Martin St. Louis of the Tampa Bay Lightning is tied for 20th in NHL scoring with 48 points. (Photo by Andre Ringuette/NHLI via Getty Images)
This week we’re paying homage to those players who were repeatedly told they were too small to play big-time hockey. The one’s who were passed over and pushed aside (figuratively) before making it to the best league in the world. This is THN.com’s Top-10 NHL Little Guys.
Now, before people start screaming about this player or that player, let it be said that we used a strict criterion: All the players here are listed at 5-foot-9 or less in the 2009 NHL Official Guide & Record Book. So, please, if you think Brian Rafalski or Andrew Cogliano should be on the list, take it up with the NHL, because they’re listed at 5-foot-10.
10. Nigel Dawes, Left Wing, New York Rangers, 5-foot-9
The diminutive Dawes is having a disappointing sophomore season, but is one of just four players with a positive plus-minus on the Blueshirts. He’s on pace to put up almost the same totals as last season, but his points-per-game pace is down.
9. Sergei Samsonov, Left Wing, Carolina, 5-foot-8
Samsonov is both maddening and tantalizing. Maddening in that his play is so up and down; tantalizing in that he has always had above-average scoring talent. The eighth overall pick in 1997 is sitting on nine goals and 25 points, good for fifth on the Canes.
8. Brett Lebda, Defense, Detroit, 5-foot-9
The 27-year-old Illinois native is in his fourth NHL season and on pace to set career highs in goals and points. Lebda only plays about 13:30 a game for the Wings, but any player who can make that roster deserves to make this one.
7. Jordin Tootoo, Right Wing, Nashville, 5-foot-9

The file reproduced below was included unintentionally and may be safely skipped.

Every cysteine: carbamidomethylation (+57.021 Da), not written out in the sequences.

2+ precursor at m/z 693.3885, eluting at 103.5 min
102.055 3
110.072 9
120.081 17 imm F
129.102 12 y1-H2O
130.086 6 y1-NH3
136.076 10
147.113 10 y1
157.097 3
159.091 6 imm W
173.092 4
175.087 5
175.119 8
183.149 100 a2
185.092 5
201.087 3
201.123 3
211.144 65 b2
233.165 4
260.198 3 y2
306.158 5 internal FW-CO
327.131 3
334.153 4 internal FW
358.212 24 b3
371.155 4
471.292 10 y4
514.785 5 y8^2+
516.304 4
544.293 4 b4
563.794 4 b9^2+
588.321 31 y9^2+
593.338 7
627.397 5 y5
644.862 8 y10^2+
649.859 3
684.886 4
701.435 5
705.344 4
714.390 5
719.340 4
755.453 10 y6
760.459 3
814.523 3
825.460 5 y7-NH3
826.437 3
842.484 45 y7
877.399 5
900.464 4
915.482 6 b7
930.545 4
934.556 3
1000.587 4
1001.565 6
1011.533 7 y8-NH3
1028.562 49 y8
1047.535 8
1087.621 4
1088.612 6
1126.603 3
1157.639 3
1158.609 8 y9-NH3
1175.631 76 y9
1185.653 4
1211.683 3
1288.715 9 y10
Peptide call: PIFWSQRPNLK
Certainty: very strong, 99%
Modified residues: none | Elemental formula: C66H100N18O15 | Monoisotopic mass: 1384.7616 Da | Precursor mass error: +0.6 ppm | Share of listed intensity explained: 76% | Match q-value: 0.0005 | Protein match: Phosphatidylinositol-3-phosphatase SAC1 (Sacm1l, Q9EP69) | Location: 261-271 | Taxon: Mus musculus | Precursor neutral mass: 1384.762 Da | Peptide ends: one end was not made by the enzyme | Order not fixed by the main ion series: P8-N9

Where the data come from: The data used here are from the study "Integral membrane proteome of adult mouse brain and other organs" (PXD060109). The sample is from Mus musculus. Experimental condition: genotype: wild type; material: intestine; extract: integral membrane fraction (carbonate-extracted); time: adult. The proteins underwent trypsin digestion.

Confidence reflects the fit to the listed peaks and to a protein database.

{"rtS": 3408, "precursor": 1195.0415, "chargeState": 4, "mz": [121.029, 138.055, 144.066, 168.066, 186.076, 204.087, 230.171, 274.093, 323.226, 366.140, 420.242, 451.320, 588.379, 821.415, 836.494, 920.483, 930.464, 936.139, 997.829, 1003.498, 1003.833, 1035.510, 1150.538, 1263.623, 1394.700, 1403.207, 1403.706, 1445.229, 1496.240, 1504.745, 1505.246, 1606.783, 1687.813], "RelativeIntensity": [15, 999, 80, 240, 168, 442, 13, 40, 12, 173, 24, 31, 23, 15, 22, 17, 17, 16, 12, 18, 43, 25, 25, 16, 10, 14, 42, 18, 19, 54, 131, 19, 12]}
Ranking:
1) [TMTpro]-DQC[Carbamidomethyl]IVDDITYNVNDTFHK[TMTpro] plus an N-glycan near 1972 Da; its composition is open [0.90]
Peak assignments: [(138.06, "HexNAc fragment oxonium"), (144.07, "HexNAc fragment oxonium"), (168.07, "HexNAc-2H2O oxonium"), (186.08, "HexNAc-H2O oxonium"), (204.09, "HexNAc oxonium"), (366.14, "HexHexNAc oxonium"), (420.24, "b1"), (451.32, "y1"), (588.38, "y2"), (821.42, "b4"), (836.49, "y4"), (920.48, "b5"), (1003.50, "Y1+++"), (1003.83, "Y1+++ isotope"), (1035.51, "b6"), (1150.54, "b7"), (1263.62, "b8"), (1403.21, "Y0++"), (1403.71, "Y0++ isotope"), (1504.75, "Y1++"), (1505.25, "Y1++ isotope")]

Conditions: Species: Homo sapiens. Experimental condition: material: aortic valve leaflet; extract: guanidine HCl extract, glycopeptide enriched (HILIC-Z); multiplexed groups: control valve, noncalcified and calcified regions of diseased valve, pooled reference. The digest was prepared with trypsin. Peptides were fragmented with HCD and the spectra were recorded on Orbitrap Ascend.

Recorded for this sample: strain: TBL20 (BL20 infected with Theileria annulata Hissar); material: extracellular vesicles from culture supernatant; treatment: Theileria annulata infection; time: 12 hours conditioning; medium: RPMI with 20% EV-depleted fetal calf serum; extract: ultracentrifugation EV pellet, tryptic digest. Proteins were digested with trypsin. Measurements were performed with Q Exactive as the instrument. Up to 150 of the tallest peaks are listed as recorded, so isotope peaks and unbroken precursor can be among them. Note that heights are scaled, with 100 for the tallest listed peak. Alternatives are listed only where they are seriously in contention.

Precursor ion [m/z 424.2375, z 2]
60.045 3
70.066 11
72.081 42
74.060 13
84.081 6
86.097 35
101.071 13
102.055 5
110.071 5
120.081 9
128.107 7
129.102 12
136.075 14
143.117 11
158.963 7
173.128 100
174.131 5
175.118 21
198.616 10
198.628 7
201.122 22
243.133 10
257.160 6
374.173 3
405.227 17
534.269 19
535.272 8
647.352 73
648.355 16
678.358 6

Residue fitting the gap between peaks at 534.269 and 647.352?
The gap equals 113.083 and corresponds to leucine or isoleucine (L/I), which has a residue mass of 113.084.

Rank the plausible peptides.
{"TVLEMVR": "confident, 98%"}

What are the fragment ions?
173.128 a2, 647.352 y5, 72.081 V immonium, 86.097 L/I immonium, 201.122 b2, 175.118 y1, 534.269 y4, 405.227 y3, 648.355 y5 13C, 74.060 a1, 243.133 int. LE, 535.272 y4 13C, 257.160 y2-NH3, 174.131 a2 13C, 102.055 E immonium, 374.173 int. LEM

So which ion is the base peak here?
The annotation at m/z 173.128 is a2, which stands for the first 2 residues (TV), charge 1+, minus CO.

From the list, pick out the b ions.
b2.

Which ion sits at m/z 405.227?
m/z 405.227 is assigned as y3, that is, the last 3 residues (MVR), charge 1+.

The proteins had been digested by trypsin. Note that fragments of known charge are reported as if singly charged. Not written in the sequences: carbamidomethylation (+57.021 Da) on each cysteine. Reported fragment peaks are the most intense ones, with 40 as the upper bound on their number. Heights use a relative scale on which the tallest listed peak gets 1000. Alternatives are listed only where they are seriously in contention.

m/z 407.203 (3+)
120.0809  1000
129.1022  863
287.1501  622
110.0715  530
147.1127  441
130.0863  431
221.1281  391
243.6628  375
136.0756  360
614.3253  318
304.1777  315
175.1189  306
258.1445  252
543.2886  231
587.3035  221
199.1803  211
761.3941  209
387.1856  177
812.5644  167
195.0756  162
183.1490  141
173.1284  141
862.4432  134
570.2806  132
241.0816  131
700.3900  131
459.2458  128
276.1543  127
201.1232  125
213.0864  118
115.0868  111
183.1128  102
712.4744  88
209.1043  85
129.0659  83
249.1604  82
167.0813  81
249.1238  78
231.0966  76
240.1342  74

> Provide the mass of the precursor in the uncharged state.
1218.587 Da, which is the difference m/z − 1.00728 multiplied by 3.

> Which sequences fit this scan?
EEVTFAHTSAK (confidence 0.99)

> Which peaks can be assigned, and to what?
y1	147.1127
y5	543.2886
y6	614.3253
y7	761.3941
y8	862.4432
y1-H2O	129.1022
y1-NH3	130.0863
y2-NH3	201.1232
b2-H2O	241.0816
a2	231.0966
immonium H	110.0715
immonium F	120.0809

Tootoo has made some dangerous in-game decisions during his five-year career, leading some of us to question his playing style. But Tootoo does fill the agitator role better than any other little guy in the league.
6. Francis Bouillon, Defense, Montreal, 5-foot-8
Believe it or not, Bouillon began his NHL career in 1999-2000. In 46 games this season, he’s tallied three goals and six points, while averaging 16:19 of ice time. He’s not flashy, but he’s feisty for a Canadiens team that can use it.
5. Jiri Hudler, Center, Detroit, 5-foot-9
Hudler made last week’s Top 10 as one of the NHL’s best Czech players. This week he represents a big step up in the talent level from the bottom five. Hudler has already surpassed his career high in goals with 17 and his 39 points are just three away from his best ever in that category, too.
4. Brian Gionta, Right Wing, New Jersey, 5-foot-7
The 30-year-old is on pace for the second-best season of his career. His goal total is low at 11, but his 30 assists represent an up-tick in production. He may never approach 50 goals again, but Gionta is a top-six forward on one of the best teams in the league.
3. Derek Roy, Center, Buffalo, 5-foot-9
Roy is a perennial slow starter, but lately he’s been on a hot streak and should record his second-consecutive point-per-game season. The 32nd pick in the 2001 draft has seven game-winners this season and does it all for the Sabres, averaging 21:43 of ice time per game.
2. Mike Cammalleri, Left Wing, Calgary, 5-foot-9
Drafted 17 spots behind Roy, Cammalleri has always been a scorer and his 26 goals this season have him on pace to best the 34 he put up for Los Angeles in 2006-07. Although not ‘the man’ in Calgary - Jarome Iginla will hold that title for the foreseeable future – ‘Cammo’ does have more power play goals (13) and game-winners (4) than Iggy.
1. Martin St-Louis, Right Wing, Tampa Bay, 5-foot-9
Was there ever any doubt? Whether he’s actually 5-foot-9 is up for discussion – he looks smaller, doesn’t he? - but there’s no disputing St-Louis is one of the best players in the league. His 2003-04 season earned him the Art Ross, Hart and Pearson Trophies, as well as the Bud Light Plus-Minus Award for good measure. He’s topped 100 points in the past and this season he’s leading the Lightning in scoring again, playing more than 21 minutes per game.
The THN.com Top 10 appears Wednesdays only on TheHockeyNews.com.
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